I know you probably haven't if you infer it's some sort of consolation prize. Our kids kick ass, thank you very much. They're also the courageous ones, but they're too busy being kids ripping around after the ball to have time to wear that crown right now. It gets heavy, and might get bent in the middle of that multi-chair soccer demolition derby cluster, lost on the sled-hockey ice or even shot down the ski hill.
"I see you at social gatherings where well-meaning people ask ignorant questions about your child or her disability, make hurtful comments or fail to recognize that your child is a child first. You don't get angry, you don't yell. Instead, you smile, answer their questions politely, and you educate them in a gentle manner, and thank them for their concerns. You are gracious."

Not always. I'd imagine this blog entry would be seen as distinctly NOT gracious by some. Sometimes, what looks like grace is a good poker face and the knowledge that most people mean well. The nasty people these days tend to hide on the internet, so satisfying asshole-smitings are few and far between.

I'm a mom, not a saint. I've done stupid things in my life, made poor choices I wish I could un-do. I'm going to give you an earful sometimes because my Sainthood Card got lost in the laundry last month, but I also have the tact to hold back and NOT blast you for saying something stupid, like how your kid's ear tubes were JUST like my son's brain surgery, so you know JUST how I feel.

I'm not responsible for the actions of my left eyebrow, though. Fair warning.

As for the rest of it, that's what all mothers should do... look out for each other.

I'll come to your able-bodied kids game and cheer embarrassingly loudly for him or her, if you'll come to see our game and do the same. There will be coffee. We'll both need it.


Thursday, March 6, 2014

#EndTheWord the Morning After

Spread the Word to End the Word

I learned a lot yesterday. I wish all of it was good.

I hesitate to post about it, since it's so hard not to sound preachy.  I'll try not to cross the line.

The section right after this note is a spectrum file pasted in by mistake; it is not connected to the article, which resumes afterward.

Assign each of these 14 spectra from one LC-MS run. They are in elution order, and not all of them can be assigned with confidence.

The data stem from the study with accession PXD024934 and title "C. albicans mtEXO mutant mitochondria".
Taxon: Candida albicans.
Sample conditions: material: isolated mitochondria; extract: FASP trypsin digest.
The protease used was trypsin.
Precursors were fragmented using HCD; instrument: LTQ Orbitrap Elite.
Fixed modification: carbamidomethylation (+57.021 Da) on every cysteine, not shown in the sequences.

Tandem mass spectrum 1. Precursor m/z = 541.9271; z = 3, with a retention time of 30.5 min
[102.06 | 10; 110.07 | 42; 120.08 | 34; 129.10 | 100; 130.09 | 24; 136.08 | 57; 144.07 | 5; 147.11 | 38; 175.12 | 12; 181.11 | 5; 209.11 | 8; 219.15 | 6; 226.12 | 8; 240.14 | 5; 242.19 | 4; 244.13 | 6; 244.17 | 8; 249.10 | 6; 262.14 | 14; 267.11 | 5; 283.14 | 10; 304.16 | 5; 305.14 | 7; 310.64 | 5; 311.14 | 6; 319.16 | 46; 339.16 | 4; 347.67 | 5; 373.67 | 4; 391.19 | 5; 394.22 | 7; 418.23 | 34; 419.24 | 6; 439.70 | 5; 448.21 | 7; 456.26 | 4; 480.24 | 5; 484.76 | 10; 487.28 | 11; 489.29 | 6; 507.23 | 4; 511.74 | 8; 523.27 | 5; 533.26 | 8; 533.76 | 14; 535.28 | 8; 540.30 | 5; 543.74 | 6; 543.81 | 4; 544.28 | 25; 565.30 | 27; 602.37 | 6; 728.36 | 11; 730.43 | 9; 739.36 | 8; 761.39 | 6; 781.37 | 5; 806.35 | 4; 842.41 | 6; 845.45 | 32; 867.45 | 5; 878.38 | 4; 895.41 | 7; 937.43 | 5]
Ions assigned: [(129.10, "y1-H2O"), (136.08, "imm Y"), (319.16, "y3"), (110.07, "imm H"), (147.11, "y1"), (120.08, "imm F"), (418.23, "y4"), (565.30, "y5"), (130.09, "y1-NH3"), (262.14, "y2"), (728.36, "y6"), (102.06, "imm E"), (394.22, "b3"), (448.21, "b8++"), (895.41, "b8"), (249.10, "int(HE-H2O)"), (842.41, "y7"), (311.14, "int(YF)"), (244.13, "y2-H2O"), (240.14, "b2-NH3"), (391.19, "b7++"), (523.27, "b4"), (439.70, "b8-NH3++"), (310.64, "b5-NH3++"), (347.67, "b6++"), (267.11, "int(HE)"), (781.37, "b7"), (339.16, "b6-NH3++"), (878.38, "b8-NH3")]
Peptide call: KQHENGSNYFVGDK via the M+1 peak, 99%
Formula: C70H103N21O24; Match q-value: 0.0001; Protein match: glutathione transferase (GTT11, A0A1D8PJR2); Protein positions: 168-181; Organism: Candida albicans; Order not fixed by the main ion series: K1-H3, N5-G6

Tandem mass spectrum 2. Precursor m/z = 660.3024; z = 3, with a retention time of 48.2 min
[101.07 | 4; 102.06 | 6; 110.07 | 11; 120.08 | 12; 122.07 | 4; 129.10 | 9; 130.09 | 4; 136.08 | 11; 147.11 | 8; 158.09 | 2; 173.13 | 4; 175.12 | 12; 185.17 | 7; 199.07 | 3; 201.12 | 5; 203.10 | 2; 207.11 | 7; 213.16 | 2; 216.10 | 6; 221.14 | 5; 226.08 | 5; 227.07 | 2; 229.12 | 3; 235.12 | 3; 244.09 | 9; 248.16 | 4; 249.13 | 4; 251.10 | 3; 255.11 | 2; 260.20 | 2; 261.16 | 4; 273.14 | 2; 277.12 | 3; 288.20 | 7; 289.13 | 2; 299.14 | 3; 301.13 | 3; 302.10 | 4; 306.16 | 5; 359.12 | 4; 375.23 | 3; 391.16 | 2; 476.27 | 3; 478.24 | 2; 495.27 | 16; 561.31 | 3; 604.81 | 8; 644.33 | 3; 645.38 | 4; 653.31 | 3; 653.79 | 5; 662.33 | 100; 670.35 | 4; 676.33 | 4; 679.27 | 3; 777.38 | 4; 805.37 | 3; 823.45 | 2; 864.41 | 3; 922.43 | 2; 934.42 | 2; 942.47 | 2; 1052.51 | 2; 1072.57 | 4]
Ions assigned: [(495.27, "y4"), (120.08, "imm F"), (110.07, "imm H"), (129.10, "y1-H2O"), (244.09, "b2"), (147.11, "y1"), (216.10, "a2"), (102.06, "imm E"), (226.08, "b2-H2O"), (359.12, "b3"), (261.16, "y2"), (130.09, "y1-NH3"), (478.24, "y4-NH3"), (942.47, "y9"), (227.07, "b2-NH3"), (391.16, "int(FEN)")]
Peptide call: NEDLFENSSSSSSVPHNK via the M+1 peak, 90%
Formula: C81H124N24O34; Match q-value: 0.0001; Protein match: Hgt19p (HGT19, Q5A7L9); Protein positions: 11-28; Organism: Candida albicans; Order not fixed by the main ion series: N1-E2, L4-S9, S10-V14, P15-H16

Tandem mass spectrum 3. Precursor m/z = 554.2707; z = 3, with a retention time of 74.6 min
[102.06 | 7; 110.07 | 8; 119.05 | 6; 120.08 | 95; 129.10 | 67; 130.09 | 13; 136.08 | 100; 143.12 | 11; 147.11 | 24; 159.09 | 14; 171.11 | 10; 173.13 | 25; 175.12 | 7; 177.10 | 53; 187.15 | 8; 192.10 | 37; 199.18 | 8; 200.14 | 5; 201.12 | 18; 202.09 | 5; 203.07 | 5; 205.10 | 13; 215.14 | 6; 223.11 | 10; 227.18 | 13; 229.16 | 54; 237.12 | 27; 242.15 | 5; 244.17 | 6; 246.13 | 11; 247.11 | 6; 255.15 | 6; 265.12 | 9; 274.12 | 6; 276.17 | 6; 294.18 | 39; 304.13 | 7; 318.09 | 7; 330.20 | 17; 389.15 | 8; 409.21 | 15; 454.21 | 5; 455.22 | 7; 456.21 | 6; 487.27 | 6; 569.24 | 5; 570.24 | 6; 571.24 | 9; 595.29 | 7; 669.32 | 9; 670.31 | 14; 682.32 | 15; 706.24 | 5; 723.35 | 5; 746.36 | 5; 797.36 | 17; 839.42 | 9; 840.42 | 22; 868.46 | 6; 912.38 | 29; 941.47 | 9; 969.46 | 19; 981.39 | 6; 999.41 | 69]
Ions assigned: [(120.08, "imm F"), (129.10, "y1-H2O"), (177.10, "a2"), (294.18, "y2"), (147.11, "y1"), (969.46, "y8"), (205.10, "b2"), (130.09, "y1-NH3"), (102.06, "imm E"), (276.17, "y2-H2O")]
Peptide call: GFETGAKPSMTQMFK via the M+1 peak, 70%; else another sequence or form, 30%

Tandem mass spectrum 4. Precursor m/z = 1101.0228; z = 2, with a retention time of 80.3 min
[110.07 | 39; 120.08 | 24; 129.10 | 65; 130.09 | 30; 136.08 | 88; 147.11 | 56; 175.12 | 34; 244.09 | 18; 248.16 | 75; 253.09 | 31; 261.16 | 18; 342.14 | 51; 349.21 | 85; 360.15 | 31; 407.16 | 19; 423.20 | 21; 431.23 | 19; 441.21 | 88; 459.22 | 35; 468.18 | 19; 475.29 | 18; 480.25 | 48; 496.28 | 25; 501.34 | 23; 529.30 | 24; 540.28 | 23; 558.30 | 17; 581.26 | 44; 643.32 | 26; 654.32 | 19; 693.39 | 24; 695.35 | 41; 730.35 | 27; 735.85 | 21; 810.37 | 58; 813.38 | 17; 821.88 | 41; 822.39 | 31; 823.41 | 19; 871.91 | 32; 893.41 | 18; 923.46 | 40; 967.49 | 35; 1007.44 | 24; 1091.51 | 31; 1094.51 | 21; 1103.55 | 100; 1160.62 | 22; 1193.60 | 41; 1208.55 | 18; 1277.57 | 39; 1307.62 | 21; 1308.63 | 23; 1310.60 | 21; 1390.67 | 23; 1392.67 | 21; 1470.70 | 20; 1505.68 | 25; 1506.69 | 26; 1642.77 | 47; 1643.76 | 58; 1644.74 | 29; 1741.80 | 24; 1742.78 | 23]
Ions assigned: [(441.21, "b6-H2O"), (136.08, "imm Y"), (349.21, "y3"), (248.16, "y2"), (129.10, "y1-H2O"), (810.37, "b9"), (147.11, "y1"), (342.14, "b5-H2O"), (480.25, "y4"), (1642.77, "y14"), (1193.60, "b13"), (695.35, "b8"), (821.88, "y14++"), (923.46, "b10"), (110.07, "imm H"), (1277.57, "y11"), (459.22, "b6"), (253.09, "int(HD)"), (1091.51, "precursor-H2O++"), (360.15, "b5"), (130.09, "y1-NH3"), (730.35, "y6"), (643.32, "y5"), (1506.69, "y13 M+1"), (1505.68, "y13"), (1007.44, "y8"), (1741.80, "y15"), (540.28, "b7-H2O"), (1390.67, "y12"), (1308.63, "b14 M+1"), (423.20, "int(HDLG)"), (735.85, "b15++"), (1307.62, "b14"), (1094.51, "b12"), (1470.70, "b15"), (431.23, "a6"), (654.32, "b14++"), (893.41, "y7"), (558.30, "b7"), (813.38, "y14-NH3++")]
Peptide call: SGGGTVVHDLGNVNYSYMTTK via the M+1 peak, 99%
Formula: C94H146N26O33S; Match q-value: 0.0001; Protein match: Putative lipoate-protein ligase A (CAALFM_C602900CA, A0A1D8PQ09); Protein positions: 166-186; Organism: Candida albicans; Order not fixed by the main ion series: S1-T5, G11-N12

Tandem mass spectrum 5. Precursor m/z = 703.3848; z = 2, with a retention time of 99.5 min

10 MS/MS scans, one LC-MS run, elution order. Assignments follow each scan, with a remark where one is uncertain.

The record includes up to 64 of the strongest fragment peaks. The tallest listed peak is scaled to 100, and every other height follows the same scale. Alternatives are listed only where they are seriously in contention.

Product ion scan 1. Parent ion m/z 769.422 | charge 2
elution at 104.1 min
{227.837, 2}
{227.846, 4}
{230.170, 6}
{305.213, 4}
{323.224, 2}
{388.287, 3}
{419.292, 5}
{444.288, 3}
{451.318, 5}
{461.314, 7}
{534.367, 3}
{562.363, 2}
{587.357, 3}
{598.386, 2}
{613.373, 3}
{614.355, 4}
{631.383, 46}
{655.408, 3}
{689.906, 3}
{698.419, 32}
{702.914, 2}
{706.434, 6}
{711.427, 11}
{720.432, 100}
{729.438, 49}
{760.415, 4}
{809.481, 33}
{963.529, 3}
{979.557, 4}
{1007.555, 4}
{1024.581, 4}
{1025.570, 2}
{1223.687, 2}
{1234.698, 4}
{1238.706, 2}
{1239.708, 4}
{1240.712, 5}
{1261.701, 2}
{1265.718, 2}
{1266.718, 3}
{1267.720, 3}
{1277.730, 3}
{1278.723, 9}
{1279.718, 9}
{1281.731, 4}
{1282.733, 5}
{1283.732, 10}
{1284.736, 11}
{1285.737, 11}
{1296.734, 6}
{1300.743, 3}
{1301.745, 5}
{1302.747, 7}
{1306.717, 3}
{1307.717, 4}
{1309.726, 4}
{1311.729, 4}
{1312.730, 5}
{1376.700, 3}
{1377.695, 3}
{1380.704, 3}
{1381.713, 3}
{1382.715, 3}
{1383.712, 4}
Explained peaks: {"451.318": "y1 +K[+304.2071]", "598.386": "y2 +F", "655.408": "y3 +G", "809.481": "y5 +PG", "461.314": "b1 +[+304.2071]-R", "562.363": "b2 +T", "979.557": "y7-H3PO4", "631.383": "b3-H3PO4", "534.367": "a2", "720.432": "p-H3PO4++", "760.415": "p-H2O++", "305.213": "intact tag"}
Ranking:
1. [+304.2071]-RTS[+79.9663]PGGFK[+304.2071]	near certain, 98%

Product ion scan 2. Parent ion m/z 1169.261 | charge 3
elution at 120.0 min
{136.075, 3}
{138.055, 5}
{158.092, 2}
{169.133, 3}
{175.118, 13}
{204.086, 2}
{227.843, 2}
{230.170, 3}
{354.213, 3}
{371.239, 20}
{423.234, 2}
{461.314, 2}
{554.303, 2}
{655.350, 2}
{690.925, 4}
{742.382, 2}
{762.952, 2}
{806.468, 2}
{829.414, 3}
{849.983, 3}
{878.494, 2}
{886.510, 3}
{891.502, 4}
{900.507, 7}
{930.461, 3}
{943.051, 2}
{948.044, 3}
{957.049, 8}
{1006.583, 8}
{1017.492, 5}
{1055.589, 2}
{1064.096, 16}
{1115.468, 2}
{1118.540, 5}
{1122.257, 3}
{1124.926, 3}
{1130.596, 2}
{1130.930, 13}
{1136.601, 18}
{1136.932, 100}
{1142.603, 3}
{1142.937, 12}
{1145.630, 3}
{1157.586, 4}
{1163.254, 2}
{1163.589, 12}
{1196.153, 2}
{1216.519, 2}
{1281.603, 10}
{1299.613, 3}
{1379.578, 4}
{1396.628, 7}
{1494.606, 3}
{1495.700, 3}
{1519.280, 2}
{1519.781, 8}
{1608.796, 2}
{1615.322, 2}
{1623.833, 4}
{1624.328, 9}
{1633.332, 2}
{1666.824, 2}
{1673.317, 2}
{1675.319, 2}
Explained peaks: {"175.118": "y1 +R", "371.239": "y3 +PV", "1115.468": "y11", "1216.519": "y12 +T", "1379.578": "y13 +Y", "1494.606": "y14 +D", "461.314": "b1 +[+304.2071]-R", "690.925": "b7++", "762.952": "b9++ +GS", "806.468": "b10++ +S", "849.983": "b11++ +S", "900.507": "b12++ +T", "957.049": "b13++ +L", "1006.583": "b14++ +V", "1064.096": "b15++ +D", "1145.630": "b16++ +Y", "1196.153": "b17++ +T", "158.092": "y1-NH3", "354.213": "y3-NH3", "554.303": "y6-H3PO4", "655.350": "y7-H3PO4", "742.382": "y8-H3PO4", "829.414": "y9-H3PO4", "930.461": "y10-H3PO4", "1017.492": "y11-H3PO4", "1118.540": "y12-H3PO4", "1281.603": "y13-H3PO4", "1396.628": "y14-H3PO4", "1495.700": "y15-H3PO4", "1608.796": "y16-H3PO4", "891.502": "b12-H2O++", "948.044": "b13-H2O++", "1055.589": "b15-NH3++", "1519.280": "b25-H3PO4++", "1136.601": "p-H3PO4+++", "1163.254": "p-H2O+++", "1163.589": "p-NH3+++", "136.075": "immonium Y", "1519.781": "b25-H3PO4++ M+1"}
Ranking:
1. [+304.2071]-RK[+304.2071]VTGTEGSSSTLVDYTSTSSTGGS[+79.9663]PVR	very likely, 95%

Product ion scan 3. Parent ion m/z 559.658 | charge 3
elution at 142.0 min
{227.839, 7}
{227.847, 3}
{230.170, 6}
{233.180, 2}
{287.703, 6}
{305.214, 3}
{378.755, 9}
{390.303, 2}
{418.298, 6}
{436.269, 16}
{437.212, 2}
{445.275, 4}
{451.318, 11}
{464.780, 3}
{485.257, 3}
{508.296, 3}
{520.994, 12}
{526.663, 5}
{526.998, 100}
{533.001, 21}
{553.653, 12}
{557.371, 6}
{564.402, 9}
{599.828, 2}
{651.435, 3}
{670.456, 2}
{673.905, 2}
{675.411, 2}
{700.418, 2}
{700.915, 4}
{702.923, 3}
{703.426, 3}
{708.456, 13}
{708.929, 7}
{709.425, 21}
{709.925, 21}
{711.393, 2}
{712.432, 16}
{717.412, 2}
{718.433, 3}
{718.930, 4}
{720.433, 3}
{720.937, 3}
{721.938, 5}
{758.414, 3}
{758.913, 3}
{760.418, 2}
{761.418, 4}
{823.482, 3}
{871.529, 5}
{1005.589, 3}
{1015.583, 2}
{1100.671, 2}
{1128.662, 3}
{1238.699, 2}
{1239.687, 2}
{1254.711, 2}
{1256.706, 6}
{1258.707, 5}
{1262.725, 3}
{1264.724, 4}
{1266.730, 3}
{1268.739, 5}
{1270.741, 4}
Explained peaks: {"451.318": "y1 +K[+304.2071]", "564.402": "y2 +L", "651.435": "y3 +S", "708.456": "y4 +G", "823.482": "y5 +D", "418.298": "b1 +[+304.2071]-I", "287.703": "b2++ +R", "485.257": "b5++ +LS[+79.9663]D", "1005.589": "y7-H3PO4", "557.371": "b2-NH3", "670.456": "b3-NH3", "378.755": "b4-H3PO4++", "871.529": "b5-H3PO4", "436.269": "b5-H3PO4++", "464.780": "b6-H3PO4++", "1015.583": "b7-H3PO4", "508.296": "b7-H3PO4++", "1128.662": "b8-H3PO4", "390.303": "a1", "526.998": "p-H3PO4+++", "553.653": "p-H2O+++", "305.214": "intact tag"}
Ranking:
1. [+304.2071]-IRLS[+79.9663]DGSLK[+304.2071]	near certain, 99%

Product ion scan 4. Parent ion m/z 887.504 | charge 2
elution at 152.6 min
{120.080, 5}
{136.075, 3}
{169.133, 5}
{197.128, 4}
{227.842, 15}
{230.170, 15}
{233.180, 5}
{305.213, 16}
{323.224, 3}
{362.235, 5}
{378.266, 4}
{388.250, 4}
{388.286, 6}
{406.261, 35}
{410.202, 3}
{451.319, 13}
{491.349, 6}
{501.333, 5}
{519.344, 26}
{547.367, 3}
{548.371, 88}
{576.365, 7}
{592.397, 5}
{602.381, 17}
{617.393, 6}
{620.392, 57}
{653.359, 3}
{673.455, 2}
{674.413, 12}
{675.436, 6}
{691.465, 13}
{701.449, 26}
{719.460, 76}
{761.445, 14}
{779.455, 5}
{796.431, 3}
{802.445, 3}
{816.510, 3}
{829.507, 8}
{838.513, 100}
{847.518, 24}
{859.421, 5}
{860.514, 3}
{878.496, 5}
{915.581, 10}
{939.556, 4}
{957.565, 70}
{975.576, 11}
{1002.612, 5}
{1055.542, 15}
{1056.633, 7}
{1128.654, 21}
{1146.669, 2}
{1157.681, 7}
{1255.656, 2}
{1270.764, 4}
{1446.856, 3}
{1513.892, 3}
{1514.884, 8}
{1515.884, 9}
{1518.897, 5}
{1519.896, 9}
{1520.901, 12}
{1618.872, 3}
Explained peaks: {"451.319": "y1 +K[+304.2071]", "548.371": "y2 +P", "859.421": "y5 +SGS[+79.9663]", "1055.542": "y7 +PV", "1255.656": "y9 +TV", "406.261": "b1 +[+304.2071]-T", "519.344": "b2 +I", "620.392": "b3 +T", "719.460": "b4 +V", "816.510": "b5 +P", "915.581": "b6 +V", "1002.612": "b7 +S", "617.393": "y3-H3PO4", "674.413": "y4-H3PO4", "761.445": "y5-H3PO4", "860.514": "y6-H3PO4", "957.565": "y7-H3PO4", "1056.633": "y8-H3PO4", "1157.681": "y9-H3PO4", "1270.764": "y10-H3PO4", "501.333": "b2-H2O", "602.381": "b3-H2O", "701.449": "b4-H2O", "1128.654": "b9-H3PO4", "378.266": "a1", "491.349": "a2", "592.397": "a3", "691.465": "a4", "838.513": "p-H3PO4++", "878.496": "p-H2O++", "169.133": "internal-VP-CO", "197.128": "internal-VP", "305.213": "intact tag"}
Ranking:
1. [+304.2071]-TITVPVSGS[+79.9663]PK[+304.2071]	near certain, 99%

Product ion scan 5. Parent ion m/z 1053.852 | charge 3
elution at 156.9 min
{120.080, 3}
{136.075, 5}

Here goes...

Contrary to the beliefs of the people who cling so hard to their use of "retard", I don't advocate against the use of the word from some lofty perch where idealists rest between crusades to control the word and shore up for the next round of "yer so butthurt" or "you crybaby liberal" complaining.

 I don't have delusions or plans to inflict my agenda on unwilling people, depriving them of their claimed God-and-County-given right to say whatever they want to say. I'm not telling you WHAT to think, I'm just asking you TO think before you speak.

I come from the trenches of seeing beautiful, loving people marginalized and turned into a punchline. I've heard the taunts, and I've seen the wounds. For all the people who say others have to just get a backbone and stop being wimps, I challenge you to make it through the day in the place of one of the people you're putting down. Good luck with that. They have spines of steel.

When challenged to look my child in the eye and call him that name after claiming the high ground for using it, people seem to panic. I can't tell if it's a sudden attack of awareness or fear they'd have to squint with their surviving eye to get away when I was done with them.

"Oh, I didn't mean it THAT way!" or "It's a word that also means ________, so I don't get the problem with using it." or "I'm just JOKING!"

Okay, that's true. Words are what we make them.

Words can be roses or they can be weapons. They can be knives or bandages, smiles or fists, as you choose.

Words can be flung like the stuff in the monkey cage, stinking up your target for your own amusement. Just know you can't fling the feces without getting some on your hands.

Check yourself in the mirror.

Be careful who you touch.

Monday, March 3, 2014

It's Kind of a First-World Problem.

Click here...  Watch Out World!

The success Steven's had in PT lately, culminating in some strong stepping on the bars confuses insurance companies.

In order to spring for a walker, they would have to declare he's no longer in need of a wheelchair and stop paying out for the power chair, any adjustments or replacements, etc. since they're considered "forever" in the minds of the person in the dark corner of BC/BS who thinks of things to deny and ways to complicate things.

Don't worry, he's GETTING the walker.

I'm just going to be adding a name or two to the "Eat my shorts." list from last post.

It just never occurred to me the power chair was an admission of resignation for life.  It's a wonderful "problem" to have so much hope he'll be less dependent on it in time.